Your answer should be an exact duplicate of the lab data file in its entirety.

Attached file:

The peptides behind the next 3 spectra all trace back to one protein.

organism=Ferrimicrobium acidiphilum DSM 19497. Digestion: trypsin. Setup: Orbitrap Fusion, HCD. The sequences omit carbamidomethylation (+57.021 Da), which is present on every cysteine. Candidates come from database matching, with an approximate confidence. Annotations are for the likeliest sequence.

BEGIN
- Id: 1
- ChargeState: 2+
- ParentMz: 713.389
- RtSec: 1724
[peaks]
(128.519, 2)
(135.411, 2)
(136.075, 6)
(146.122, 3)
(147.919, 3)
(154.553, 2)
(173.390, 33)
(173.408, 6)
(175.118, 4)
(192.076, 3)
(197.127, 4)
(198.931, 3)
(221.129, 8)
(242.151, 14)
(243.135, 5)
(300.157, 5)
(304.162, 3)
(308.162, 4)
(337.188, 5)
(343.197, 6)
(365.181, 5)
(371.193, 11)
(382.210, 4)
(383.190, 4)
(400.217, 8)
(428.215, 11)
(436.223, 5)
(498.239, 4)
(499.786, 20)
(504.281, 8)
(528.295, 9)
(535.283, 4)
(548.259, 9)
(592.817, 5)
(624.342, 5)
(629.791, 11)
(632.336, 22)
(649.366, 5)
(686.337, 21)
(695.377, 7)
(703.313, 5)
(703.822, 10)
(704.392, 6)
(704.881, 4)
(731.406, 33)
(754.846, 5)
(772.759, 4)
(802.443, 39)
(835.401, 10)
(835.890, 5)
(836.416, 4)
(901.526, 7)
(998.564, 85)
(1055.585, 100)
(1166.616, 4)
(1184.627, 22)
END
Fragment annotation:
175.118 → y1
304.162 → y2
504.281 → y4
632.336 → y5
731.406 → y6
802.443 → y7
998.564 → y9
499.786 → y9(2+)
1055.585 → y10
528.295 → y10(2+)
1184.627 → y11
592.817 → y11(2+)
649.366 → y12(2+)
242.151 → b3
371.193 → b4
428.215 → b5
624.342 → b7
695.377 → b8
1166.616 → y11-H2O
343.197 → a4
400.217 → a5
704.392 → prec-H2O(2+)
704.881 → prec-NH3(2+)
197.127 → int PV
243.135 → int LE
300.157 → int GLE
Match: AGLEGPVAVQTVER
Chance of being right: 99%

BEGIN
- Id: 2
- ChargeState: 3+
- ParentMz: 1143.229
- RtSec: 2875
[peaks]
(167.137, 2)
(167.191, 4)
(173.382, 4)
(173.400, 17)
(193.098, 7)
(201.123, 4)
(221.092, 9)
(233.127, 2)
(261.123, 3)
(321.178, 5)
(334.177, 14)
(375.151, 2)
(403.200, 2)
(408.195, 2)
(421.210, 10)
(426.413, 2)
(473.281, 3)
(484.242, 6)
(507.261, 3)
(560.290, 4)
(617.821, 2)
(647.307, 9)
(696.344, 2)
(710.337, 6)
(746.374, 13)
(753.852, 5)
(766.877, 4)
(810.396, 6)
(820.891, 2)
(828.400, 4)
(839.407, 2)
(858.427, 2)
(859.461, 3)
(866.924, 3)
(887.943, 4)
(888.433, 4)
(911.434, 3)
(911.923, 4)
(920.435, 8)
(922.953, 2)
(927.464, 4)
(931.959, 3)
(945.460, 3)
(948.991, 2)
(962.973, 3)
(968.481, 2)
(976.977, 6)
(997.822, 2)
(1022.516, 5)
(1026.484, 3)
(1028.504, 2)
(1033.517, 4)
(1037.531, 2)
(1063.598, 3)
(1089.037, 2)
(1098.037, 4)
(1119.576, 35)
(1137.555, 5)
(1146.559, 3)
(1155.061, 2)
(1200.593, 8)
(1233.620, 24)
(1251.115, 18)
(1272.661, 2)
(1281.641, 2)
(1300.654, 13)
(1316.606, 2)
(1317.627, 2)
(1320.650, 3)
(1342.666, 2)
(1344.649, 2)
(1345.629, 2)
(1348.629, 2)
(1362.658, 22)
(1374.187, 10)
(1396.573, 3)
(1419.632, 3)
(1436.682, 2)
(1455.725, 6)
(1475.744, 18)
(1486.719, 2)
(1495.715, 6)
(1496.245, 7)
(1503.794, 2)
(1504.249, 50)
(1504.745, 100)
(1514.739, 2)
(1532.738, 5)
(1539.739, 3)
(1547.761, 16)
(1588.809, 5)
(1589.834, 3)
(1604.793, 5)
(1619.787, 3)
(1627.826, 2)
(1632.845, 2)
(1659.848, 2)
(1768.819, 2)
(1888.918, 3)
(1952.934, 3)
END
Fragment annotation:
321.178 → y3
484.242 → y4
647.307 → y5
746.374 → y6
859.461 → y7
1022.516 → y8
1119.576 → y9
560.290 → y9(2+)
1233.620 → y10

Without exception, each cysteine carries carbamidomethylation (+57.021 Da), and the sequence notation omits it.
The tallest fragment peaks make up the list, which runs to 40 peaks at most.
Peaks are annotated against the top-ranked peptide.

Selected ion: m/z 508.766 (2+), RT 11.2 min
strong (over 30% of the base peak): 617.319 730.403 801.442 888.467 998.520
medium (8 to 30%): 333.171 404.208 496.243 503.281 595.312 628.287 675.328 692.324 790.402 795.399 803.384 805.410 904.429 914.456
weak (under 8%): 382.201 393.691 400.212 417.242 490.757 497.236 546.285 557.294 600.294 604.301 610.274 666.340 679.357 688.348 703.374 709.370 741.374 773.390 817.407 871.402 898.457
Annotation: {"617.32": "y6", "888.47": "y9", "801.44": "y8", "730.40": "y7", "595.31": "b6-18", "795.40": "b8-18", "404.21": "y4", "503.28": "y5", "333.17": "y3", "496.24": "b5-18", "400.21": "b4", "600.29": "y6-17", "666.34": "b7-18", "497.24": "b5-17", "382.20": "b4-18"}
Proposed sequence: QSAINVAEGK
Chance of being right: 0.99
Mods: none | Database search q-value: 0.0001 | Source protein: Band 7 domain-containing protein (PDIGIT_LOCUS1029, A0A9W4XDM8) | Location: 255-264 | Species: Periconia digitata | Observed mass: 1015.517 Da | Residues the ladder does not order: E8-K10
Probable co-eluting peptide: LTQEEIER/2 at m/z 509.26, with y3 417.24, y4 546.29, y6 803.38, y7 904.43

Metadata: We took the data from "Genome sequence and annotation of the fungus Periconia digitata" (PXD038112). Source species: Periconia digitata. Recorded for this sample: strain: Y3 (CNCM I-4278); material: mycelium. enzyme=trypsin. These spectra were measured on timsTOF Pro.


The peptides behind the next 3 spectra all trace back to one protein.

organism=Ferrimicrobium acidiphilum DSM 19497. Digestion: trypsin. Setup: Orbitrap Fusion, HCD. The sequences omit carbamidomethylation (+57.021 Da), which is present on every cysteine. Candidates come from database matching, with an approximate confidence. Annotations are for the likeliest sequence.

BEGIN
- Id: 1
- ChargeState: 2+
- ParentMz: 713.389
- RtSec: 1724
[peaks]
(128.519, 2)
(135.411, 2)
(136.075, 6)
(146.122, 3)
(147.919, 3)
(154.553, 2)
(173.390, 33)
(173.408, 6)
(175.118, 4)
(192.076, 3)
(197.127, 4)
(198.931, 3)
(221.129, 8)
(242.151, 14)
(243.135, 5)
(300.157, 5)
(304.162, 3)
(308.162, 4)
(337.188, 5)
(343.197, 6)
(365.181, 5)
(371.193, 11)
(382.210, 4)
(383.190, 4)
(400.217, 8)
(428.215, 11)
(436.223, 5)
(498.239, 4)
(499.786, 20)
(504.281, 8)
(528.295, 9)
(535.283, 4)
(548.259, 9)
(592.817, 5)
(624.342, 5)
(629.791, 11)
(632.336, 22)
(649.366, 5)
(686.337, 21)
(695.377, 7)
(703.313, 5)
(703.822, 10)
(704.392, 6)
(704.881, 4)
(731.406, 33)
(754.846, 5)
(772.759, 4)
(802.443, 39)
(835.401, 10)
(835.890, 5)
(836.416, 4)
(901.526, 7)
(998.564, 85)
(1055.585, 100)
(1166.616, 4)
(1184.627, 22)
END
Fragment annotation:
175.118 → y1
304.162 → y2
504.281 → y4
632.336 → y5
731.406 → y6
802.443 → y7
998.564 → y9
499.786 → y9(2+)
1055.585 → y10
528.295 → y10(2+)
1184.627 → y11
592.817 → y11(2+)
649.366 → y12(2+)
242.151 → b3
371.193 → b4
428.215 → b5
624.342 → b7
695.377 → b8
1166.616 → y11-H2O
343.197 → a4
400.217 → a5
704.392 → prec-H2O(2+)
704.881 → prec-NH3(2+)
197.127 → int PV
243.135 → int LE
300.157 → int GLE
Match: AGLEGPVAVQTVER
Chance of being right: 99%

BEGIN
- Id: 2
- ChargeState: 3+
- ParentMz: 1143.229
- RtSec: 2875
[peaks]
(167.137, 2)
(167.191, 4)
(173.382, 4)
(173.400, 17)
(193.098, 7)
(201.123, 4)
(221.092, 9)
(233.127, 2)
(261.123, 3)
(321.178, 5)
(334.177, 14)
(375.151, 2)
(403.200, 2)
(408.195, 2)
(421.210, 10)
(426.413, 2)
(473.281, 3)
(484.242, 6)
(507.261, 3)
(560.290, 4)
(617.821, 2)
(647.307, 9)
(696.344, 2)
(710.337, 6)
(746.374, 13)
(753.852, 5)
(766.877, 4)
(810.396, 6)
(820.891, 2)
(828.400, 4)
(839.407, 2)
(858.427, 2)
(859.461, 3)
(866.924, 3)
(887.943, 4)
(888.433, 4)
(911.434, 3)
(911.923, 4)
(920.435, 8)
(922.953, 2)
(927.464, 4)
(931.959, 3)
(945.460, 3)
(948.991, 2)
(962.973, 3)
(968.481, 2)
(976.977, 6)
(997.822, 2)
(1022.516, 5)
(1026.484, 3)
(1028.504, 2)
(1033.517, 4)
(1037.531, 2)
(1063.598, 3)
(1089.037, 2)
(1098.037, 4)
(1119.576, 35)
(1137.555, 5)
(1146.559, 3)
(1155.061, 2)
(1200.593, 8)
(1233.620, 24)
(1251.115, 18)
(1272.661, 2)
(1281.641, 2)
(1300.654, 13)
(1316.606, 2)
(1317.627, 2)
(1320.650, 3)
(1342.666, 2)
(1344.649, 2)
(1345.629, 2)
(1348.629, 2)
(1362.658, 22)
(1374.187, 10)
(1396.573, 3)
(1419.632, 3)
(1436.682, 2)
(1455.725, 6)
(1475.744, 18)
(1486.719, 2)
(1495.715, 6)
(1496.245, 7)
(1503.794, 2)
(1504.249, 50)
(1504.745, 100)
(1514.739, 2)
(1532.738, 5)
(1539.739, 3)
(1547.761, 16)
(1588.809, 5)
(1589.834, 3)
(1604.793, 5)
(1619.787, 3)
(1627.826, 2)
(1632.845, 2)
(1659.848, 2)
(1768.819, 2)
(1888.918, 3)
(1952.934, 3)
END
Fragment annotation:
321.178 → y3
484.242 → y4
647.307 → y5
746.374 → y6
859.461 → y7
1022.516 → y8
1119.576 → y9
560.290 → y9(2+)
1233.620 → y10

Without exception, each cysteine carries carbamidomethylation (+57.021 Da), and the sequence notation omits it.
The tallest fragment peaks make up the list, which runs to 40 peaks at most.
Peaks are annotated against the top-ranked peptide.

Selected ion: m/z 508.766 (2+), RT 11.2 min
strong (over 30% of the base peak): 617.319 730.403 801.442 888.467 998.520
medium (8 to 30%): 333.171 404.208 496.243 503.281 595.312 628.287 675.328 692.324 790.402 795.399 803.384 805.410 904.429 914.456
weak (under 8%): 382.201 393.691 400.212 417.242 490.757 497.236 546.285 557.294 600.294 604.301 610.274 666.340 679.357 688.348 703.374 709.370 741.374 773.390 817.407 871.402 898.457
Annotation: {"617.32": "y6", "888.47": "y9", "801.44": "y8", "730.40": "y7", "595.31": "b6-18", "795.40": "b8-18", "404.21": "y4", "503.28": "y5", "333.17": "y3", "496.24": "b5-18", "400.21": "b4", "600.29": "y6-17", "666.34": "b7-18", "497.24": "b5-17", "382.20": "b4-18"}
Proposed sequence: QSAINVAEGK
Chance of being right: 0.99
Mods: none | Database search q-value: 0.0001 | Source protein: Band 7 domain-containing protein (PDIGIT_LOCUS1029, A0A9W4XDM8) | Location: 255-264 | Species: Periconia digitata | Observed mass: 1015.517 Da | Residues the ladder does not order: E8-K10
Probable co-eluting peptide: LTQEEIER/2 at m/z 509.26, with y3 417.24, y4 546.29, y6 803.38, y7 904.43

Metadata: We took the data from "Genome sequence and annotation of the fungus Periconia digitata" (PXD038112). Source species: Periconia digitata. Recorded for this sample: strain: Y3 (CNCM I-4278); material: mycelium. enzyme=trypsin. These spectra were measured on timsTOF Pro.